ST. PAUL, MINN. (WCCO) — Gov. Tim Walz signed into law Tuesday a bill providing $7.8 million in emergency funding to cover the costs for extra law enforcement during Derek Chauvin’s murder trial in Minneapolis.

Ahead of the verdict, Walz sought help from other states under a federal mutual aid compact to prepare for any civil unrest and protect people’s right to protest. Ohio and Nebraska agreed to assist Minnesota for the unprecedented security event that tapped state and local officers and the National Guard.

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The bill passed Tuesday flags $1.5 million to cover out-of-state trooper expenses and another $6.3 million for Minnesota State Patrol. The Senate approved it in the morning and the House followed suit in the afternoon, moving the bill to the governor’s desk. Walz signed it Tuesday evening.

Senate Majority Leader Paul Gazelka said that the numbers reflect the actual total costs, and that the governor sought the request.

Some DFL members proposed changes through an amendment that curtail law enforcement from using certain crowd control tactics during protests, but that effort failed.


(credit: Christopher Mark Juhn/Anadolu Agency via Getty Images)

“There’s going to be a lot of potential conversations about public safety, police accountability and all of the issues that the House and Senate will work through,” Gazelka said. “This is simply answering a request from the governor and the [House] Speaker, and it’s simple. It’s clear.”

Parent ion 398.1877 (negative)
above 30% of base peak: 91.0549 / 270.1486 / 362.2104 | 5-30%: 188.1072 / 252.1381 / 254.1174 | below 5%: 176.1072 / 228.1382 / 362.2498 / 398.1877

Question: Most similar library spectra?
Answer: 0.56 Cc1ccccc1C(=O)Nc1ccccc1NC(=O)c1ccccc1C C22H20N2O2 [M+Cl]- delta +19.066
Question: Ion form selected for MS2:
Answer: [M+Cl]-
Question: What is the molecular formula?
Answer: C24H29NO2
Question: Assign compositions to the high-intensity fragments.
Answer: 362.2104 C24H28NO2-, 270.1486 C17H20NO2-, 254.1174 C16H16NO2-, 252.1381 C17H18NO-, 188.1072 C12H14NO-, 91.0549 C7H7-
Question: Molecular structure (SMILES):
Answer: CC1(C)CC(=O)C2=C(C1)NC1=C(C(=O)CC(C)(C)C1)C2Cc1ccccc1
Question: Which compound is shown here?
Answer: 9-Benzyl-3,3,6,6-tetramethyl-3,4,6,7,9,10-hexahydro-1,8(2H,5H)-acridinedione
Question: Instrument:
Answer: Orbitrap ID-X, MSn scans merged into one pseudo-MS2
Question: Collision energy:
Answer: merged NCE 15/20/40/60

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Democrats further push for more action on policing

Gazelka, the top Republican in the GOP-controlled chamber, previously promised to hold “fact-finding” hearings on more police accountability proposals before he reversed course and said the issues would be handled during conference committee, where a few lawmakers from each chamber hash out an agreement.

In the House, controlled by the DFL, Democrats doubled down on their push for more police reforms before approving the $7.8 million funding for law enforcement. The chamber has already approved its public safety budget that includes several proposals targeting police accountability.

In a letter Tuesday, members of the People of Color Indigenous Caucus — known as the POCI — sent a letter to legislative leaders and the governor demanding an expedited judiciary and public safety conference committee so a proposal with policing policy changes can be voted on the floor by May 3. They also want such proposals to be kept out of negotiations on the budget, which needs to be approved before adjournment.

“We believe that this bill should be negotiated independently ahead of other bills, and not used as a bargaining chip in the final deals of the session as we have witnessed in the past,” the POCI caucus wrote. “There isn’t time left in session for delays or political games if we want this bill passed.”

Walz in a statement said he supported the POCI proposal.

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“I urge Republicans in the legislature to put politics aside to pass these much-needed reforms on their own, independent from unrelated bills,” he said.

Caroline Cummings